But that afternoon when I got home I found Tim sitting with her on the couch in the sunroom, and he told me he thought it was time. She had tried to climb up the back of the couch and couldn't, and had started hiding behind the couch and in the closet in our bedroom. So, I made the call to the vet. We tried to spend the last hour or so with her, and she put up with it for awhile but then went into the closet to hide. I had such mixed feelings. She had made it up the stairs on her own, and I thought maybe she wasn't as bad as Tim thought. But then she hid in the closet. Then we put her in her carrier and she was crying and moving around in her carrier. Gink was so far gone by the time we had to take him in, I don't think he moved at all. Gytha was restless and back to acting like normal the entire time we were waiting in the vet's office. And they had to deal with a couple of emergency appointments, so we had to wait over half an hour. I finally opened her carrier and put my arm inside, petting her for awhile and then just to be there for her after she seemed to relax. We sat her in a windowsill so she at least got to watch the birds and the outdoors while we waited. When we finally got into the exam room, she kept trying to jump down from the table. I already wanted to just take her back home, and that was almost too much. The vet was kind of surprised to see her so soon; he also had thought she would last longer. I waited for him to talk us out of it or to tell us to take her home, but he didn't. They had to sedate her, which was both unnerving and calming at the same time. Unnerving because it made it look like she was already gone even though she was still conscious; calming because it meant she wasn't trying to fight it anymore. It also meant that it took longer for her heart to stop. We just kept petting her and petting her until the doctor finally confirmed she was gone. 

I know that if we hadn't gone at all or had told them we'd changed our minds and were going back home, it probably only would have delayed the inevitable by a few days, possibly only by a single day. At the time I was angry at myself for not waiting, devastated that she was gone, and yet relieved that the anxiety of watching and waiting was over. But over the last week I think I've made my peace with our decision.

I have a significant degree of self blame for the loss of all four of the cats I've been significantly responsible for. For each case there was a period of time when I wasn't sure I'd ever be able to think about my responsibility for what went wrong without intense guilt stabbing through my heart and gut. Now I find that, while there is still at least some sense of regret for each, I can forgive myself for what I think I did wrong. That doesn't mean I wouldn't go back and change things. If I had a time machine and could only use it once, I would go back and take Knight and Grimm to the shelter instead of leaving them in a goddamn barn. I have no idea why I thought they would be better off and more likely to find a home that way than through the shelter. But I was naively optimistic and incredibly stressed at that point in my life. And so they presumably died alone and scared after being essentially abandoned outside after having lived their entire lives indoors and being mostly terrified of the outdoors. Yes, I would abso-fucking-lutely go back and do that differently even if it was the only thing in my entire life I could change.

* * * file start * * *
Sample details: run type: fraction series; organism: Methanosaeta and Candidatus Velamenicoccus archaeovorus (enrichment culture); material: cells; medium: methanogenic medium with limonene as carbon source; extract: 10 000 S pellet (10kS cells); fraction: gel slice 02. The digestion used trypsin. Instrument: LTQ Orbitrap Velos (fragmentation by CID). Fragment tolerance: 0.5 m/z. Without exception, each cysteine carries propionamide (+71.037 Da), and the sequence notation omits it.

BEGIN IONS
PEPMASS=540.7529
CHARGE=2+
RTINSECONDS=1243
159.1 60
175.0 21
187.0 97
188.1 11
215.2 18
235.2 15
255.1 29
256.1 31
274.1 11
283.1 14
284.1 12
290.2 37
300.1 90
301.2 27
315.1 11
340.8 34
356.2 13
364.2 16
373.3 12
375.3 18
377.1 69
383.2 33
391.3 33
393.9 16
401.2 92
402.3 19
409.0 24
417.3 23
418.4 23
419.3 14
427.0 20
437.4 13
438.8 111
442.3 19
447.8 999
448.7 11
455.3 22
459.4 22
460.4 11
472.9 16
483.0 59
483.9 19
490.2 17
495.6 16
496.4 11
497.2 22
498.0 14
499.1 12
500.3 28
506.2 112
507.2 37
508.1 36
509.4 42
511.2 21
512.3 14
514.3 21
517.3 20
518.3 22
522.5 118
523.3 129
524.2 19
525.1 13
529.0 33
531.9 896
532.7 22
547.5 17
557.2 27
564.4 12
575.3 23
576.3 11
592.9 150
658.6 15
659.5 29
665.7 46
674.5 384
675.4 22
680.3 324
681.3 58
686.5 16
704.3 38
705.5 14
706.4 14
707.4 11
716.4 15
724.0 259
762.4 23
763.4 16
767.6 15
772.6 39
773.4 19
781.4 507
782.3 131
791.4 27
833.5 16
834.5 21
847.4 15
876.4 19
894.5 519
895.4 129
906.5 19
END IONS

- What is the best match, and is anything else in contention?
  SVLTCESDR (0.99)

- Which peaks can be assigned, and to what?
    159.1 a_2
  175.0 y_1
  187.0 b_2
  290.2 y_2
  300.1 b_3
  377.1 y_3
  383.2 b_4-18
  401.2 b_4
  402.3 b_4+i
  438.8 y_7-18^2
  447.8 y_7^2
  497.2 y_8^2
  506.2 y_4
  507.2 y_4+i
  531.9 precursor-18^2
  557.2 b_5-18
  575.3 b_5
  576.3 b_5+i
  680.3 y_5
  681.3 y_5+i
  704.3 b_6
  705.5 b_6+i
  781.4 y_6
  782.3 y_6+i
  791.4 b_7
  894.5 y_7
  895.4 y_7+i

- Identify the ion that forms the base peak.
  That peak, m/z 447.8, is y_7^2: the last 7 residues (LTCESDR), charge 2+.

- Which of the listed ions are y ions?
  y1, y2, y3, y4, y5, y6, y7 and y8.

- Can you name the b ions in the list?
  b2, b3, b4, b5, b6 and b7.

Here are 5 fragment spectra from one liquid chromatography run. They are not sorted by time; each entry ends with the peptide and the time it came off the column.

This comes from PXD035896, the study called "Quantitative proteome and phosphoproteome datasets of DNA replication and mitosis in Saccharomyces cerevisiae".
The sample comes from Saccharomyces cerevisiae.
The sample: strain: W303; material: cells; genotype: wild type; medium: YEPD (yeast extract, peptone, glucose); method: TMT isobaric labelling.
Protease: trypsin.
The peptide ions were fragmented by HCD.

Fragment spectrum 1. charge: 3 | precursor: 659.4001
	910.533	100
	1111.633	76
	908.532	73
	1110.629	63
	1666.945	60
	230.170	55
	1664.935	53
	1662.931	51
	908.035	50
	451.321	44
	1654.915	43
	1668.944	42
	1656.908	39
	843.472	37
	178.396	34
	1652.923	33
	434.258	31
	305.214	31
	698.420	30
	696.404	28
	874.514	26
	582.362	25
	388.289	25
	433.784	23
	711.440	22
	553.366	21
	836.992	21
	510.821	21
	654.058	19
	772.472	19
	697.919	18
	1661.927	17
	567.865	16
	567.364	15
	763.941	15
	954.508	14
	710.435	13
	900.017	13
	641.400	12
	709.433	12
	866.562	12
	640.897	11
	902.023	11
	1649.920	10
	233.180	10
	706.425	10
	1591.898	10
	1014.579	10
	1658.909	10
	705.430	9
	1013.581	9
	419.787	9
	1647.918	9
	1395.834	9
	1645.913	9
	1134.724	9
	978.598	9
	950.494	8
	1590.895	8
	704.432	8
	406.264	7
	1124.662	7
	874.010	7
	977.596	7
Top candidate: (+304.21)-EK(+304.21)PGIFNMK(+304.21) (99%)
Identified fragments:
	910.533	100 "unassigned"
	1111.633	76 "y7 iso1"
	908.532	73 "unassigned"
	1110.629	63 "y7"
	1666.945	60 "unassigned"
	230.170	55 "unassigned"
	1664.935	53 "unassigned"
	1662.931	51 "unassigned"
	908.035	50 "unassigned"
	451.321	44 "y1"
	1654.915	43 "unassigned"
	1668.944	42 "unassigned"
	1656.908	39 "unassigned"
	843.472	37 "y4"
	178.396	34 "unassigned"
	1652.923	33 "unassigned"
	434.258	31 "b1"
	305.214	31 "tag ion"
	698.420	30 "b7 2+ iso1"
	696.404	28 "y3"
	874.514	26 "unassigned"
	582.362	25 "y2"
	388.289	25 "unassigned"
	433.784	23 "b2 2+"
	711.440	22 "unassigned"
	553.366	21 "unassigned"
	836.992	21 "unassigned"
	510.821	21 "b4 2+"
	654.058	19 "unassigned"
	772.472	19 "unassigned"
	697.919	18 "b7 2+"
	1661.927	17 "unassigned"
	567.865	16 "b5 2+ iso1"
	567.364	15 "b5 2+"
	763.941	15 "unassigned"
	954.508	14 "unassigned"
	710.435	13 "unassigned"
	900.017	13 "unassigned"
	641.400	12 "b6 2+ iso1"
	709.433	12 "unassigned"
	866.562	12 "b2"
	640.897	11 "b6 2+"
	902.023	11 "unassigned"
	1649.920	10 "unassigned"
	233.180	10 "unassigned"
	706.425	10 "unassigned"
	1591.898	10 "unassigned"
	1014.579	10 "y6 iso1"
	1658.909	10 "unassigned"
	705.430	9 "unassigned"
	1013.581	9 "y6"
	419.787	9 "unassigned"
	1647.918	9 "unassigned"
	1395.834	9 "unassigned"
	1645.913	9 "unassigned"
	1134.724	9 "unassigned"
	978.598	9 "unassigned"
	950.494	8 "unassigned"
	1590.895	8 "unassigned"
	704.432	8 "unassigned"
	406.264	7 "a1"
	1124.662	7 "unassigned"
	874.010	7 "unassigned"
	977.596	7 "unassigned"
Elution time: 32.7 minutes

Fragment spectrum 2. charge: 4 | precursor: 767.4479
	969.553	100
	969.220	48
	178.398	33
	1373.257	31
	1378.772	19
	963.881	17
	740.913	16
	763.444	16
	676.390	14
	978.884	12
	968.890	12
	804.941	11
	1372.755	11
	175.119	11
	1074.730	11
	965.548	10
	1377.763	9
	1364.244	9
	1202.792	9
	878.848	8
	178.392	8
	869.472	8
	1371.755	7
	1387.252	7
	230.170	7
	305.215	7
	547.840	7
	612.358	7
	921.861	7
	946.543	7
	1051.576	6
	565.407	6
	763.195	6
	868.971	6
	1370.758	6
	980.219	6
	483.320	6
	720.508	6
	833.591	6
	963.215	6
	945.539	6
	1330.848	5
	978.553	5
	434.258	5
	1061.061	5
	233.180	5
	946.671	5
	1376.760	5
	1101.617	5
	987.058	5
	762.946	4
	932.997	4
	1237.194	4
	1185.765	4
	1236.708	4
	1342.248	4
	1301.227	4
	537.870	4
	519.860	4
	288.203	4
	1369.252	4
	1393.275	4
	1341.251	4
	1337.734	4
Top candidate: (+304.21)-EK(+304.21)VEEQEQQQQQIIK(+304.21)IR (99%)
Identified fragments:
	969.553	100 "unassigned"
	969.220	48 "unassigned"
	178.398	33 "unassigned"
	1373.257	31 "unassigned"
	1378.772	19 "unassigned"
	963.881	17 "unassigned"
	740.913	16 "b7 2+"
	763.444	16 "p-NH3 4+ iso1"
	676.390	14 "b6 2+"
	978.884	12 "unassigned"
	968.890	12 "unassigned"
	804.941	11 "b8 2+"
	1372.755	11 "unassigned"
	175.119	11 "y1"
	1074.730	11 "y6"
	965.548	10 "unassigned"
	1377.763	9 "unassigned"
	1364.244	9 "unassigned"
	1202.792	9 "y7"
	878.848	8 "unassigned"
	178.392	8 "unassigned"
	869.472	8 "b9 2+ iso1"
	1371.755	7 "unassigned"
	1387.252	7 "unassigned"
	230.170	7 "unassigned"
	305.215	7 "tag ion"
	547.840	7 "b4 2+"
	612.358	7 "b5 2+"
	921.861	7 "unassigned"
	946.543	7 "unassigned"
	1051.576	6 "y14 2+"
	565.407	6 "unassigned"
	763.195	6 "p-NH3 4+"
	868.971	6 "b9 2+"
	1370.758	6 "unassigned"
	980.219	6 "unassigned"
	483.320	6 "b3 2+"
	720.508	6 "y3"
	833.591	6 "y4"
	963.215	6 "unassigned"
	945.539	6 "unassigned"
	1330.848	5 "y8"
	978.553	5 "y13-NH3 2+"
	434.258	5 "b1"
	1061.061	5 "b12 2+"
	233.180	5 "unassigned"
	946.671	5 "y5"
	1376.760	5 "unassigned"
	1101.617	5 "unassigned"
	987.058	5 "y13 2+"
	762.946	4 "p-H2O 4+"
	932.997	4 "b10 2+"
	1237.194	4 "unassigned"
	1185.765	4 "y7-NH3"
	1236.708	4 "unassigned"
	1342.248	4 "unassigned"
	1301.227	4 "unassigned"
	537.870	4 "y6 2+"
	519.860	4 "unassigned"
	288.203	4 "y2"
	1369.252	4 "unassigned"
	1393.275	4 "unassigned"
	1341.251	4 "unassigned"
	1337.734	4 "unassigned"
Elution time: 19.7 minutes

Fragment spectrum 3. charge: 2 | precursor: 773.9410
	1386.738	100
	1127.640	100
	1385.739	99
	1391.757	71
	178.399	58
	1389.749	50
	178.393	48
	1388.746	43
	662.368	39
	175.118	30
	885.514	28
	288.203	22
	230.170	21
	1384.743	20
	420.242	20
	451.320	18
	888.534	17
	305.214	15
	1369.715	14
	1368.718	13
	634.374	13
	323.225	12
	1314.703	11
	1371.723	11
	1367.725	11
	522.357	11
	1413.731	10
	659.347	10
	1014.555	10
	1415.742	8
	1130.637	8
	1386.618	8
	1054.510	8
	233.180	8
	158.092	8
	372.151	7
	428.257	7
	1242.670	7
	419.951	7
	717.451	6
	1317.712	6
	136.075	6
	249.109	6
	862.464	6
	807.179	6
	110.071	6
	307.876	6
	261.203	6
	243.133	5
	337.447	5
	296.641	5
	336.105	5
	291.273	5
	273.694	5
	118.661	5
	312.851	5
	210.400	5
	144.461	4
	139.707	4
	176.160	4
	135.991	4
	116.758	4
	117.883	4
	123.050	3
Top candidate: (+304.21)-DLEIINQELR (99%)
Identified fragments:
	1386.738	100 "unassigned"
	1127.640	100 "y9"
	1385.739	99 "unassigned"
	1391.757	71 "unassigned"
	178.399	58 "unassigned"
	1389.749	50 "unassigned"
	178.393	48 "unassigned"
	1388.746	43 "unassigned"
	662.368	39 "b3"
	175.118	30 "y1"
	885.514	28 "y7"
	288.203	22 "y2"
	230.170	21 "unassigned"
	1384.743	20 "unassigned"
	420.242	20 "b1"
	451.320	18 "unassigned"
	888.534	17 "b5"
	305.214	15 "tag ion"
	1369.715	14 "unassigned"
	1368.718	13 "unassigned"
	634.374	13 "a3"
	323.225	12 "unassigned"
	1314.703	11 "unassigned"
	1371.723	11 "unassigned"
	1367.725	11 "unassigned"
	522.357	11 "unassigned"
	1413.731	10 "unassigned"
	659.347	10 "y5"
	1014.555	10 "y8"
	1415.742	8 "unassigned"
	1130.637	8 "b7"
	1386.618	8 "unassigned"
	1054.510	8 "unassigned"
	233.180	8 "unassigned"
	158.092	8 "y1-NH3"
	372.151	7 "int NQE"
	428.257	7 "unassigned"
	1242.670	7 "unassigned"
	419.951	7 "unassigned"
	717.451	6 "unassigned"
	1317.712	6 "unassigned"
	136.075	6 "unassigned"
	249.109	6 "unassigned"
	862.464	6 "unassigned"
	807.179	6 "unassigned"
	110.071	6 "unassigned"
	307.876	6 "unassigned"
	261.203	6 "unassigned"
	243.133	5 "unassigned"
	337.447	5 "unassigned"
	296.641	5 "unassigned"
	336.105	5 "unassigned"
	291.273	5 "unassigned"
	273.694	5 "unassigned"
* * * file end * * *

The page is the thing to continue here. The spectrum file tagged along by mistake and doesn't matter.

At least I don't hate myself the way I used to for that choice, and I can finally think about it without being filled with horror and feeling completely sick inside. And I never really hated myself for not saving Gink in time. Nor do I hate myself now for not saving Gytha. But, I am trying to learn from my mistakes so I don't repeat them. I've learned a lot about cat health from my experiences with Gink and Gytha. Gink taught me to get the damn blood work done. Every year. Find the money. And when they are older get it done twice a year. Pay attention to the litter box; pay attention to how much pee is in there. Gytha taught me that frequent vomiting --true vomiting, not regurgitating food-- should not be ignored. Don't assume it's "just hairballs" or a reaction to new medication. I hope that together the two of them have finally taught me not to take the easy way out first to try to avoid having the more expensive testing done. They taught me to set aside money out of every paycheck to save up for the more expensive vet visits that are inevitable. I would like to think that everything I learned --Gink's kidney disease discovered too late; Gytha's needle eating, recurrent constipation problems, thyroid disease, caught-early kidney disease, high blood pressure, vomiting, nausea, and stomach tumor-- would guarantee that I'll be able to make sure my next cats live longer than 14 or 15 years. Instead, the next cats will probably end up with something completely different that I'll blame myself for not having paid attention to earlier after it kills them. 

It didn't take long for us to decide we were ready to take on the adventure of adopting new cat loves. We've had a week of cat-less life, and there are certain conveniences we've allowed ourselves to enjoy. Plates of food can be left unattended! But, both Tim and I had the thought that it would probably be better if we don't get too used to a cat-free lifestyle. Besides, I miss all the sounds of sharing a house with cats. I miss having that non-human presence to make the house feel complete. It's another potentially trite but true thing I've realized: a house without cats doesn't feel like a complete home for me. No other cats will ever replace the special spots in my heart that belong to Gink or Gytha, but I have other spots aching for new furbabies. 

Before we can bring any new babies home we have to finish cleaning and rearranging the house. And there are two cats at the local shelter who are already bonded and need to be adopted together --EXACTLY what we're looking for. Which is why I've been pushing myself (and Tim) to get everything done as quickly as possible. Not an easy thing for us to do with the other things on our schedules, but I've made some major progress in the past two days. I'm trying to be realistic and accept that everything will work out eventually even if it isn't exactly the way I'm imagining it right now. Patience is not my strong suit, though. So, I'm doing everything I can to help move things along. I just can't wait until the house is all rearranged and we're starting the adventure of being "new" cat parents again!